There is convincing evidence that the four MOS schools sustain, and in some instances, enhance the transformation process in powerful and important ways. Further, the expectations of marines regarding MOS skill development and knowledge acquisition were met through the MOS school experience. However, while 26% of the marines reported increased critical thinking skills in the qualitative data, the quantitative data suggests otherwise. Consequently, the most novel outcome of this study is the realization that harnessing the potential of critical thinking and internalizing the Corps’ central values is necessary for individual marines, and as early in their careers as possible. There is evidence to suggest that this is the ideal time to transcend and increase cognitive development within the instruction programs.

In Qualitative Question 3, the marines expressed dissatisfaction toward the behaviorism learning theory in which they are viewed as passive, and are merely required to respond to environmental stimuli, resisting the perspective that learning is something done to them. The qualitative strand revealed marine calls for both constructivism and cognitivist paradigms, wherein the learner is viewed as an information constructor and processor.


Marines only remember what they process and reflect upon. This is also true with self-regulation and internalization of core values. Learning and values inculcation must be processed to exist psychologically. This study suggests there is an exciting frontier in the marine transformation process that links MOS school training integrated with vertical development initiatives. It is likely that the marines’ self-recognition of the need for vertical development would be a powerful catalyst to assist in curriculum development. These findings affirm the need for adult learning methods that engage the student marines’ vertical development in addition to the horizontal MOS skill development; for example, beginning each training day with a period of reflexivity and evaluation.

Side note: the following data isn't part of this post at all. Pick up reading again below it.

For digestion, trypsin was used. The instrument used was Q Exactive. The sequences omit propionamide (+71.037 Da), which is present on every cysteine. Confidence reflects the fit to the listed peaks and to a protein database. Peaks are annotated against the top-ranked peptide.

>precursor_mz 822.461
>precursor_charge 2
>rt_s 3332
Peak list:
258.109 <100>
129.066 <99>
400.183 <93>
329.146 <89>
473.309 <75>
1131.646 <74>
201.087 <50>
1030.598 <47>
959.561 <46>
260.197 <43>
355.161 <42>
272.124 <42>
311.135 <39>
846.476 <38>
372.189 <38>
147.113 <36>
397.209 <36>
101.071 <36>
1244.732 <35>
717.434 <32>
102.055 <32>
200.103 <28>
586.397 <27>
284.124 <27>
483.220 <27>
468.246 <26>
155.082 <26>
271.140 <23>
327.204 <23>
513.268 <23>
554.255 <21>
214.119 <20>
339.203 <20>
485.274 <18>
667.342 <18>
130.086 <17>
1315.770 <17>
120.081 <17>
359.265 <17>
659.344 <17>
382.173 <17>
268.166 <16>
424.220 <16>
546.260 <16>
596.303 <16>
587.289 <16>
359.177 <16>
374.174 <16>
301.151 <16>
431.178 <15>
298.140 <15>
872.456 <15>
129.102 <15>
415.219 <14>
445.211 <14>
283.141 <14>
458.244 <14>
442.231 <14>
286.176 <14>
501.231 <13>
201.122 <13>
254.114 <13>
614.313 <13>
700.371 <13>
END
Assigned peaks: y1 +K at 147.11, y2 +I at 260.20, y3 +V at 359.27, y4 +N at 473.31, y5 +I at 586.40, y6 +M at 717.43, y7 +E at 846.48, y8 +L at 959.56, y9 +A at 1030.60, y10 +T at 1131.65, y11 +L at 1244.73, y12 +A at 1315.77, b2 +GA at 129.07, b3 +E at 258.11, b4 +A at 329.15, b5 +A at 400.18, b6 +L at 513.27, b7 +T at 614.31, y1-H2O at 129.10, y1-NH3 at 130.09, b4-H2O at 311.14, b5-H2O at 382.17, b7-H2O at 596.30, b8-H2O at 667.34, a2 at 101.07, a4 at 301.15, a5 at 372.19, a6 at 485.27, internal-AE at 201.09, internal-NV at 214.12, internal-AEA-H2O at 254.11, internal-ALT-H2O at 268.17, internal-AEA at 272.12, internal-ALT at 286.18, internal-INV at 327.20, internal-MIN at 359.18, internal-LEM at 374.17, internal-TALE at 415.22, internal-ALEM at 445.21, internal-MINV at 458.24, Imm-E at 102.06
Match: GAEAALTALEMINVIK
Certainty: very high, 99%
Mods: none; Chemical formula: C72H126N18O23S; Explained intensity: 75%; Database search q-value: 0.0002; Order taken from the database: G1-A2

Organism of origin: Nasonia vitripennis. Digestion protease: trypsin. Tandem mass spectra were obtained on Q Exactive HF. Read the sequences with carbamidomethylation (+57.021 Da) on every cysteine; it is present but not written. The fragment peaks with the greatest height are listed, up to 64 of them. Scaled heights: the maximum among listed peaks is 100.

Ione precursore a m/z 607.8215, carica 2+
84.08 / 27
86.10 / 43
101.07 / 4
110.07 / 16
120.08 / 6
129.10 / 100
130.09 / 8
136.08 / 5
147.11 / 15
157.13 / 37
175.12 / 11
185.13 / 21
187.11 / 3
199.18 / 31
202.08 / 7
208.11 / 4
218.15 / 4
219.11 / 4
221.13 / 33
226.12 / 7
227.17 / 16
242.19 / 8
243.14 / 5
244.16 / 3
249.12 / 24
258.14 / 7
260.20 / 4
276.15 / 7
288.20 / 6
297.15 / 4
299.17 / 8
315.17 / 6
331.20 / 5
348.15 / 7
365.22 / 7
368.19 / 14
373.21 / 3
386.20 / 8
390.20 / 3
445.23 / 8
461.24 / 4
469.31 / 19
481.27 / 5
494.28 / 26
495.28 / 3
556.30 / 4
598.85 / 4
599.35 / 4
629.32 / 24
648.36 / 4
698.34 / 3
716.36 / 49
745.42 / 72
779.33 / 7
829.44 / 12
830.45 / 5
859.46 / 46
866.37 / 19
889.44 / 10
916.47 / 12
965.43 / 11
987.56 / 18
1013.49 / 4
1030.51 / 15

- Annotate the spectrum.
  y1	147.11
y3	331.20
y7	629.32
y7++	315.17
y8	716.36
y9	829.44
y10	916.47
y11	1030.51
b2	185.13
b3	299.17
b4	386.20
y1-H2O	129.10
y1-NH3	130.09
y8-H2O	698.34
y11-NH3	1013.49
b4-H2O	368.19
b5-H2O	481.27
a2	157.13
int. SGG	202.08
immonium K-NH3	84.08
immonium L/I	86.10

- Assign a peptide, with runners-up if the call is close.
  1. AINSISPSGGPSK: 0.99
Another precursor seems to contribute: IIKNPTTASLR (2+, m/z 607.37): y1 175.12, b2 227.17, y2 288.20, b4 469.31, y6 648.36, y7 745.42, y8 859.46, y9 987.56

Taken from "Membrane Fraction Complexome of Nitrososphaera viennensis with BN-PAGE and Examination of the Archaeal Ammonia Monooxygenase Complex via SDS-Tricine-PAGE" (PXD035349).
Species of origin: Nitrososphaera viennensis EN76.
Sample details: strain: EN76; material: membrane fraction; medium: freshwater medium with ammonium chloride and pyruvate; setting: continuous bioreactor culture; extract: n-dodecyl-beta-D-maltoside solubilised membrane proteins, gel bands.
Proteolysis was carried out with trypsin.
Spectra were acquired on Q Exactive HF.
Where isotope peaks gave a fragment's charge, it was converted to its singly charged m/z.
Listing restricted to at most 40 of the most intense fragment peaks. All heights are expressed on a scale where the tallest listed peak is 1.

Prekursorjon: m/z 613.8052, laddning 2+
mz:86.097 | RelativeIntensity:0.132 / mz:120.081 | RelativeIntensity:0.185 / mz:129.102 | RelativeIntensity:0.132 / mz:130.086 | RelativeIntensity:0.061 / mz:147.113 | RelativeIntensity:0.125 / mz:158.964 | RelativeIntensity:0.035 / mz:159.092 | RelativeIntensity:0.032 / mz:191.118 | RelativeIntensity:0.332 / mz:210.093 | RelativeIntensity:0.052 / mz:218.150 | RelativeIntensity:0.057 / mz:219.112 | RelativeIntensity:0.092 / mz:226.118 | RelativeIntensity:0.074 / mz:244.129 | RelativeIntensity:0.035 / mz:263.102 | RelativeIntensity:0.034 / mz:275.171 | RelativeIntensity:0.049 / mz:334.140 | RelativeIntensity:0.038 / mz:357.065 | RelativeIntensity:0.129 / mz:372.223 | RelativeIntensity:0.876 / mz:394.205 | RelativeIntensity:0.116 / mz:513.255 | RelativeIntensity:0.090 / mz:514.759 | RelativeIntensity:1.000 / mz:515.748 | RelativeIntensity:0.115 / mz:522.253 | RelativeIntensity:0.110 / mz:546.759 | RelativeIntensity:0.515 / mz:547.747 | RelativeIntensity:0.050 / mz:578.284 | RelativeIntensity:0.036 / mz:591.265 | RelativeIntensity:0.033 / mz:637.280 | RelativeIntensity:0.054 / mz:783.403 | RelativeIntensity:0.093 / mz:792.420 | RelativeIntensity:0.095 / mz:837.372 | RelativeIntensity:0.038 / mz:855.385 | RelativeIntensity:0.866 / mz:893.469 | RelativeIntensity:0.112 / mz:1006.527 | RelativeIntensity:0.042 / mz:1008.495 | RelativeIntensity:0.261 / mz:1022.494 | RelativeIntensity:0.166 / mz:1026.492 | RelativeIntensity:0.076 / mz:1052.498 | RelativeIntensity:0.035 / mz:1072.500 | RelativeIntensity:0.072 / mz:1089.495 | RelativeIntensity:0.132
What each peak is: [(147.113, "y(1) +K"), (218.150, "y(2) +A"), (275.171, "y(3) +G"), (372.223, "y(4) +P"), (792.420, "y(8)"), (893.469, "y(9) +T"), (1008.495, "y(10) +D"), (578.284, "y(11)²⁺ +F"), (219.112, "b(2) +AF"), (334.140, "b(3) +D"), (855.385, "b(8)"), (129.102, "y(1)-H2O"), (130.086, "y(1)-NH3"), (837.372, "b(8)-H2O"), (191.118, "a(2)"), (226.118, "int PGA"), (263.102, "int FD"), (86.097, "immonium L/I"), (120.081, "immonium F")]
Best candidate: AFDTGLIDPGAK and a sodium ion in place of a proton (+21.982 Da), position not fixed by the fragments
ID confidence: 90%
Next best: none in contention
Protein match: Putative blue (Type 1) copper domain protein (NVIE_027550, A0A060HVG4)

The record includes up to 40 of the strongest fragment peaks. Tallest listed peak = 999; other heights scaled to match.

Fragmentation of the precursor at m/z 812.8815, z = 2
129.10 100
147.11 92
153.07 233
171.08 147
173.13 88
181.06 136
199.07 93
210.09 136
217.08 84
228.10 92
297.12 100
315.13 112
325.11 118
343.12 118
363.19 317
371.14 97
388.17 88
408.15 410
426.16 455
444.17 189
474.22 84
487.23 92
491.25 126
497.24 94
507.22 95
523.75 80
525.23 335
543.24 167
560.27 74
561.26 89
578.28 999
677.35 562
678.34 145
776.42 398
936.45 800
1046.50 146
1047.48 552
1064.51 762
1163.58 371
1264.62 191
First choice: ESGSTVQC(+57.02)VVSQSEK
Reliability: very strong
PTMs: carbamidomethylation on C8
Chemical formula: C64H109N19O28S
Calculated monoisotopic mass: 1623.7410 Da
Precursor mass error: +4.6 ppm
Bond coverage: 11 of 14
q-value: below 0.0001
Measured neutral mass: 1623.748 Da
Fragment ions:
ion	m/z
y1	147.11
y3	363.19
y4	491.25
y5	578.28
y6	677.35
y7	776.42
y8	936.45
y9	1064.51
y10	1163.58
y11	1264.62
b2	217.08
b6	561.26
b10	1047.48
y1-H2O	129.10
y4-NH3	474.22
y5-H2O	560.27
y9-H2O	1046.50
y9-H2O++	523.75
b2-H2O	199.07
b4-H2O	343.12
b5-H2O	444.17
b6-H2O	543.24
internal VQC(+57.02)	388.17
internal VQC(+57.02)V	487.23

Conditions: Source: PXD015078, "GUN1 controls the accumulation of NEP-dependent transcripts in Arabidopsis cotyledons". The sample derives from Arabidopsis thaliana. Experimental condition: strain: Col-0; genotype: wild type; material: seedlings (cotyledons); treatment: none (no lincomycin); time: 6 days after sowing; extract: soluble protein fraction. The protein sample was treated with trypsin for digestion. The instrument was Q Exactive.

The MOS instructors possess the occupational experience and skill set, but as a potential issue, this research suggests they are undeveloped in basic understanding of adult learning theory. To enhance the transformation and values orientation, it is clear the MOS schools must provide further educational opportunities for their MOS instructors. This finding presents an opportunity for future research regarding curriculum design within the MOS school environment with respect to enhancing vertical development. This study also suggests replication of this study within other MOS schools, to capture the progression and maturation of marines as their experience in the Marine Corps increases and as they have experiences in the operating forces.

Additionally, 22% of the respondents indicated that boot camp leave provided their defining moment in the realization of becoming a marine, while another 7% revealed they had lost their identities as marines and returned to their civilian identities. It appears that boot camp leave contributes more significantly to the transformation experience than has been previously suggested and may warrant additional attention. One suggestion might be greater linkage or a “hot hand-off” between the recruiter, members of the Marine Corps League, or even retirees, and the newly minted marine while home on leave.


This study investigates the efficacy of MOS schools in reinforcing and sustaining the basic-level Marine transformation process. It evaluates two different benchmarks in the MOS school experience: arrival at the Marine Corps detachment and during the marines’ final week of training. Overall, the results reveal significant growth in honor and identity as a marine, and sustainment of the values of critical thinking, and courage across all four schools. As expected, marines increasingly draw on internal resources such as identities, values, and mental representations of both situations and expectations of marines during their developmental transition. Clearly, the trait development of marines must continue after boot camp.